Earlier this week, Forbes published its annual Midas List, which showcases who the outlet believes to be the top investors in the world. Stuart Peterson of Artis Ventures was on the list — very far down, behind the many VCs whose names are instantly recognizable to founders, like Chris Sacca and Peter Fenton and Mary Meeker.
The way Peterson tells it, that’s the way he likes it. There’s a reason he didn’t put his name on the door 17 years ago when he left the hedge fund Cypress Funds in L.A. to open his own investment firm in Silicon Valley. “I’m not crazy about being the center of attention. I never wanted to do this by myself. I think you can be successful if you’re part of a successful team.”
Certainly, Artis has seen its share of success. In one of its most notable deals, it invested in YouTube before the company sold to Google in 2006. A family connection seemingly helped. At the time, Artis employed David Lamond, son of renowned VC Pierre Lamond, who spent 30 years with Sequoia Capital, another early YouTube investor.
Artis also invested alongside Sequoia in a number of other deals, including Aruba Networks, which went public in 2007 and was acquired by Hewlett Packard Enterprise in 2015. Lamond left Artis in 2012 to form his own firm.
More recently, the firm — whose newer bets include troubled Juicero and Zenrez, a company that sells pricing technology and tools to fitness studios — made a killing off the sale of cancer drug developer Stemcentrix to AbbVie last year for $10.2 billion.
Artis led Stemcentrix’s Series A round and Peterson sat on the company’s board. In fact, though Founders Fund has received much attention for leading the company’s Series B round (it reportedly returned $1.4 billion off a $300 million investment in the company), Peterson says Artis made “just less than $1 billion” from its $35 million investment in the company.
Asked how he landed the deal, Peterson points to a 2010 event to unveil a social app’s fund created by Kleiner Perkins. At the time, famed VC John Doerr was hosting a panel that included Facebook CEO Mark Zuckerberg and Amazon CEO Jeff Bezos, and Doerr asked Bezos what advice he had for investors and founders.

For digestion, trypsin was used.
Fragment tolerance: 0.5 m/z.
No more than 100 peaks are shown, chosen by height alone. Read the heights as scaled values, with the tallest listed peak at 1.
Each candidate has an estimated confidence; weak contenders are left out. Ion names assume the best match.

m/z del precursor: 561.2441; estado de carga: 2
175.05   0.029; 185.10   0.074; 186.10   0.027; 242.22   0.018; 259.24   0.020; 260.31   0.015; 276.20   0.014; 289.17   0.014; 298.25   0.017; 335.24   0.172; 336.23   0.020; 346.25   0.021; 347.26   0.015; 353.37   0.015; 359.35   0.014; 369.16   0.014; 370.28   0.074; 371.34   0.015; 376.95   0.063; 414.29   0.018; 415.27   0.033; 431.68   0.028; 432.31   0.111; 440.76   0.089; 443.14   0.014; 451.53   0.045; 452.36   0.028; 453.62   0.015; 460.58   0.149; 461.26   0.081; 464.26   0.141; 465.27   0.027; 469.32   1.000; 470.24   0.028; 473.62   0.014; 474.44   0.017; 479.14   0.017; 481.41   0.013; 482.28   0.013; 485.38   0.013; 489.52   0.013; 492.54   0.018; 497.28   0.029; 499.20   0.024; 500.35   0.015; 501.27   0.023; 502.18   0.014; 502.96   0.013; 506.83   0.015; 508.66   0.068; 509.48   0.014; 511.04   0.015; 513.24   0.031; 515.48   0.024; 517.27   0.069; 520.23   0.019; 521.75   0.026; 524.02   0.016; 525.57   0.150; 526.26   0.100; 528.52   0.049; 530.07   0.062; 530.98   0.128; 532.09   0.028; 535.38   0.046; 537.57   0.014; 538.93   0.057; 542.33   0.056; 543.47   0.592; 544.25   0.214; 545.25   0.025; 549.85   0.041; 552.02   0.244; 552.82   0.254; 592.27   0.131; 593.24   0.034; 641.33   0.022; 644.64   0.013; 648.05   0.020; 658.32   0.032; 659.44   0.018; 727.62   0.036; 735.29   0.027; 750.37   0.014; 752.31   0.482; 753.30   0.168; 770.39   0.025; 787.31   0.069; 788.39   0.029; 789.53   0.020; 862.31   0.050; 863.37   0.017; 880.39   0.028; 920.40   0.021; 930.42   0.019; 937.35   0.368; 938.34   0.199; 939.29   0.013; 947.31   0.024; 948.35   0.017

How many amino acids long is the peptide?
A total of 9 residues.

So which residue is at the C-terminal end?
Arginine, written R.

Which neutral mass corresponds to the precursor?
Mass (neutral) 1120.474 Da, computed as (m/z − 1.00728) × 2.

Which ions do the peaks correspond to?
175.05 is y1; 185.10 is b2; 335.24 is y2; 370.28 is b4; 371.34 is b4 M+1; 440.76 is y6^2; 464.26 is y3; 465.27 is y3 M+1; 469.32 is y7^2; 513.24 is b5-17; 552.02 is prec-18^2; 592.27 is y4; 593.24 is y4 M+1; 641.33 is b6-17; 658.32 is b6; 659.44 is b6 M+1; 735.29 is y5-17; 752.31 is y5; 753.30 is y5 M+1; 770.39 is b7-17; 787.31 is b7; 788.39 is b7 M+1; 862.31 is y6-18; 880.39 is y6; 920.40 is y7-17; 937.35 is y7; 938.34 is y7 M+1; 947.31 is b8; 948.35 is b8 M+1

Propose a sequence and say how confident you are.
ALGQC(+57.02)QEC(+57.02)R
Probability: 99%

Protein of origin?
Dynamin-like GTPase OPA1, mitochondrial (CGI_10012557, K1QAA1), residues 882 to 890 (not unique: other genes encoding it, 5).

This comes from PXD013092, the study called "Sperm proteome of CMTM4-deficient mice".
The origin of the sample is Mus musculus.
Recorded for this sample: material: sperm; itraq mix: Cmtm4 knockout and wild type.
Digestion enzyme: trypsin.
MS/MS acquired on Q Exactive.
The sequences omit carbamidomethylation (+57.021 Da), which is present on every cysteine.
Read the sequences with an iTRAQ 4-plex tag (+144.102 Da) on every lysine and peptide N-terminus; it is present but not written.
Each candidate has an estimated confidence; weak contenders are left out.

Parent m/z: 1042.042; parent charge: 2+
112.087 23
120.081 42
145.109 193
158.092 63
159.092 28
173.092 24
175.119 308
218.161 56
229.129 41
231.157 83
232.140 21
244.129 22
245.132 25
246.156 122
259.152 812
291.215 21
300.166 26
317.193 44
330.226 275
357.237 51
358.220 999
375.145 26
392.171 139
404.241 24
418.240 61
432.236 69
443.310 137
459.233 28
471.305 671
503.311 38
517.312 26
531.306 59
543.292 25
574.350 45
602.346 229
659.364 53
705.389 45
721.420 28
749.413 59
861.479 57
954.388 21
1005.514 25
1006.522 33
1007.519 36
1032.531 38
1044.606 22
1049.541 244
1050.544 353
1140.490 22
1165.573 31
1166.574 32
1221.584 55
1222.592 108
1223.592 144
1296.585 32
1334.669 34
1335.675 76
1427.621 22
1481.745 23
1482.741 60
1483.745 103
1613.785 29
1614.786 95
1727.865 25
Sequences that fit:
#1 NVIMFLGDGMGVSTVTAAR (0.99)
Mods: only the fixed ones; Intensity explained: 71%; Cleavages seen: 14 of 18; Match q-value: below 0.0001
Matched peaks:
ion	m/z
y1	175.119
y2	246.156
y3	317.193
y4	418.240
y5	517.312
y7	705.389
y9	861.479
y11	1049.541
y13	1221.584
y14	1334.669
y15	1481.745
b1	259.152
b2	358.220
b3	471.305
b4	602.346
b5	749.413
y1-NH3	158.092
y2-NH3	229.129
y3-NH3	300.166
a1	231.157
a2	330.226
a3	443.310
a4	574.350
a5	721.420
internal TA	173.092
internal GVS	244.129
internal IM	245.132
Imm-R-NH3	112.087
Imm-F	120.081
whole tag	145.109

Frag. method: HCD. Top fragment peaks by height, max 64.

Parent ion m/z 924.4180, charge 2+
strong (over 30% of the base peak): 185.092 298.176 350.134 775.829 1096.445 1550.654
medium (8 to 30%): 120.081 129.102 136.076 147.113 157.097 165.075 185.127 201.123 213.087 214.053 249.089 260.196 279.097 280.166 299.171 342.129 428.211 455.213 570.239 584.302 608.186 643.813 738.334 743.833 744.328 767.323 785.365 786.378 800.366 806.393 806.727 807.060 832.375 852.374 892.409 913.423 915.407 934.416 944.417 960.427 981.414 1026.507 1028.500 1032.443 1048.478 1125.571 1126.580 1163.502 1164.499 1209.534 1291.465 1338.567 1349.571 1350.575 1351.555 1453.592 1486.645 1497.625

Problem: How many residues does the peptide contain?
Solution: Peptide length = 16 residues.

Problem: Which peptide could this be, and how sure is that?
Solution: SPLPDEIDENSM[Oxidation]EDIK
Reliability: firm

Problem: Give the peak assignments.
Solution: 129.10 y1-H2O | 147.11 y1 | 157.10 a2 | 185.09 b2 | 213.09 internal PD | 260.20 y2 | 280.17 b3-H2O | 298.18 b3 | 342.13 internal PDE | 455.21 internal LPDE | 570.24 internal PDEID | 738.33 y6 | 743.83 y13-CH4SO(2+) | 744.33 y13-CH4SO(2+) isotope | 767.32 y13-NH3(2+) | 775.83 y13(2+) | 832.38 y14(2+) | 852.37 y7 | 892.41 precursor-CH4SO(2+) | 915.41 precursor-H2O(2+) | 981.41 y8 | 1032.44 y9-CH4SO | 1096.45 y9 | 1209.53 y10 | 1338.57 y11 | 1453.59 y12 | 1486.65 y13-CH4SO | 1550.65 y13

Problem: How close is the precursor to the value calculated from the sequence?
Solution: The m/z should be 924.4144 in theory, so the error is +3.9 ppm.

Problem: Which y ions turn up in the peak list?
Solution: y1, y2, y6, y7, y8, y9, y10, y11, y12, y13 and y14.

“My advice for entrepreneurs just getting started is to pick an area you’re passionate about,” Bezos said. “If I were coming out of school today, I think I would be very passionate about genetic engineering, synthetic life, I think these are incredible areas . . .”
Doerr, confused by the change of subject, interrupted, “On social networks?”
“No,” Bezos continued, “I’m talking about test tubes and engineering real biological organisms to solve clean energy and a whole bunch of interest issues.”
“I was blown away by that,” says Peterson, whose firm has invested roughly a billion dollars since its inception, much of it via special purpose vehicles whose funding has come from CEOs, CFOs, actors and sports stars. Says Peterson, “They love the idea of access, and they’ve added a tremendous amount of value to companies that we’ve funded.”
So where is Peterson — who plans to raise a fund for Artis next year — getting his leads today? We asked him that and much more in a wide-ranging conversation yesterday. Here’s an outtake:
TC: You got behind Stemcentrix at a time when not many in Silicon Valley were focusing on novel biotech cancer drugs.
SP: You had Zynga and Groupon and Twitter and all these seemingly overnight successes that had raised very little capital and were producing great returns. We felt like maybe there’s just one YouTube and now it’s time to move on.
TC: VCs certainly would agree with you at this point. I don’t think a week passes without another firm jumping into biotech investing.
SP: Because a lot of benefits accruing to the tech landscape are now accruing to the life science space. Ten years ago, it cost a few million dollars to map out the human genome; now it’s a few hundred dollars and before you know it, it’ll be $30. It’s collapsing faster than Moore’s Law.
But it’s not just about mapping out your genetic instruction set; there’s opportunity in everything that lives on and inside of you. It’s funny, we don’t even understand yet what’s going on in our microbiome, yet we want to travel to Mars. I love the enthusiasm, but our bodies are their own solar system. We need to get to a point where instead of having a doctor test you for 20 or so pathogens to figure out what’s wrong, the doctor says, “We’re going to sequence your bacteria, fungi and viruses, and I’m going to tell you exactly what you have in an hour.”